Ineffectual recalls of medical devices have proved deadly

Hospital administrators say system needs repair

some blame bureaucracy

May 27, 2002|By Tom Pelton | Tom Pelton,SUN STAFF

A 5-year-old boy is crushed to death by a defective hospital bed because a recall notice sat unread on a desk. An attorney dies when a faulty surgical tool inflates his skin and blasts air into his brain because another warning wasn't heeded. A manufacturer tries to recall faulty heart valves but can't find 40 percent of the patients with them.

Administrators at many hospitals complain that the U.S. system for recalling defective medical devices is flawed and itself should be recalled and repaired.

More than 1,000 of the 80,000 medical instruments used in the United States are recalled every year. But because the recalls are run by manufacturers with little government oversight, they are often ineffectual, leading to deaths and injuries.

Some doctors complain that recalls of expensive consumer products work better than recalls of medical instruments.

"It doesn't make any sense. We get better recall notices for our cars than our medical devices," said Dr. Steven Schonfeld, director of pulmonary medicine at Sinai Hospital in Baltimore. "There has to be a much more rigorous process that we could use for device recalls."

The most recent problem revolved around Olympus America Inc., a manufacturer of lung examination instruments called bronchoscopes.

On Nov. 30, the company sent 4,700 recall notices to hospitals across the country because the instruments had a defect that sometimes harbored pseudomonas and allowed the dangerous bacteria to spread among patients. But officials at Johns Hopkins and several other hospitals said in March that their notices were sent to the wrong addresses, and 60 percent of the bronchoscopes nationwide continued to be used more than three months after the warning.

One hundred patients at Johns Hopkins tested positive for pseudomonas after bronchoscopies, although it remains unclear how many of these results were accurate and how many had enough in their lungs to cause illness. Hopkins administrators say they are investigating whether two to five patients died from bacteria spread by the scopes.

`Common problem'

"We've had many, many cases of recall notices being sent to the wrong place. It's a common problem," said Maryanne Spicer, director of corporate compliance at Massachusetts General Hospital in Boston. "The recall system should really be improved."

Sometimes communication breakdowns are the fault of unwieldy hospital bureaucracies, federal regulators say, with important recall notices becoming lost in billing departments or on loading docks.

But manufacturers also cause problems by sending registered letters to old addresses based on outdated billing or delivery databases, according to hospital administrators.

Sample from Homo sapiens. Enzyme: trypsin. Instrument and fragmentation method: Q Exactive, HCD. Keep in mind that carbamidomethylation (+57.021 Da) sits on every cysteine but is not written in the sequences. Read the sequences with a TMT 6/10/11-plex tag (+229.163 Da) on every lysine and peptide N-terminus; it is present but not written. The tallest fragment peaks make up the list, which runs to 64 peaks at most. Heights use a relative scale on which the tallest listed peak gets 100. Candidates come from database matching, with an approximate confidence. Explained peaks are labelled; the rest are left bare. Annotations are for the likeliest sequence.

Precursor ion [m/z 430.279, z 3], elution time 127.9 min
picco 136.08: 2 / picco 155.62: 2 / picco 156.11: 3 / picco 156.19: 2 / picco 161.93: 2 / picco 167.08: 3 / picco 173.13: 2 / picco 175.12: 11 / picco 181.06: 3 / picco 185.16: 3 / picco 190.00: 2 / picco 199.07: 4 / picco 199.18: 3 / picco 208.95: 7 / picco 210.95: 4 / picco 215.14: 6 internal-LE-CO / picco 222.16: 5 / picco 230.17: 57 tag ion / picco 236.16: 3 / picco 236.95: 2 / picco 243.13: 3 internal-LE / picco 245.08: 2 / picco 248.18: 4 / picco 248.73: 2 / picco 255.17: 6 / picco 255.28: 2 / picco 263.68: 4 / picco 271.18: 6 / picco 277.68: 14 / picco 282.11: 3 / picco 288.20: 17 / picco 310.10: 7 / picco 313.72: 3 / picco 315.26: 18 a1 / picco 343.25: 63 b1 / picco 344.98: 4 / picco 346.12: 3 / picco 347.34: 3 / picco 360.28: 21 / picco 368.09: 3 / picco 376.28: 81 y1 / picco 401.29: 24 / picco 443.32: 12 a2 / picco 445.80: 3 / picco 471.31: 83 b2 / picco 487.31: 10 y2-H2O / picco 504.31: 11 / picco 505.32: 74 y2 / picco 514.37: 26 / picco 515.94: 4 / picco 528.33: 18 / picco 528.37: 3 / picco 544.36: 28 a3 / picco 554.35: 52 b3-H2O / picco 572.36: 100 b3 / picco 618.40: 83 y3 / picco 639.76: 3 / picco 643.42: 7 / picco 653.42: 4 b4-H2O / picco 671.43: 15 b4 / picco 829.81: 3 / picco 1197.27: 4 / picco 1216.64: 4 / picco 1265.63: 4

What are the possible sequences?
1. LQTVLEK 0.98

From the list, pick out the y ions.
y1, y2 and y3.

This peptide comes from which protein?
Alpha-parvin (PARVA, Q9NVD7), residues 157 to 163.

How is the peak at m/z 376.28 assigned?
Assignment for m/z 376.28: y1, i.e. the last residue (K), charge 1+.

In addition, companies face a conflict of interest when they write warnings about their own products, and they tend to soft-pedal their mistakes and blame the users in often-ambiguously worded notices, critics say.

"It's obviously a problem," said Dr. David Kirschke, an investigator with the federal Centers for Disease Control and Prevention. "I would hope that word gets out to hospitals in some more efficient and effective way in the future."

Kirschke concluded in September that a loose part on Olympus bronchoscopes was the cause of 17 positive tests for pseudomonas among patients at a hospital in Nashville, Tenn. Defective caps on the scopes harbored the bacteria and made the instruments impossible to clean, Kirschke said.

But the company, in the Nov. 30 recall letter, blamed poor washing of the device by hospitals and gave mixed signals on the urgency of the problem.

Olympus' notice told hospitals to "return the bronchoscope at your convenience" so that the company could "upgrade" the device. After being criticized by hospitals and the Food and Drug Administration for this ambiguous language, Olympus issued a second recall notice with a stronger warning Feb. 27.

Dr. David Rorison, senior vice president for medical affairs at the University of Maryland Medical System, explained the difficulties in relying on manufacturers to sound the alarm about their own products.

`Alert but not alarm'

"The current system puts companies in the situation where they kind of want you to know about the problem, but they don't want you to know they are responsible for it," Rorison said. "They want to alert you but not alarm you and not implicate themselves."

Complaints about medical device recalls aren't new. A 1998 report by the U.S. General Accounting Office, the investigative arm of Congress, concluded that less than a third of 54 recalls of medical devices tracked between 1994 and 1996 were completed within the six months required by the FDA.

In contrast, about 72 percent of recalled cars and trucks are successfully returned for modification, the National Highway Traffic Safety Administration says.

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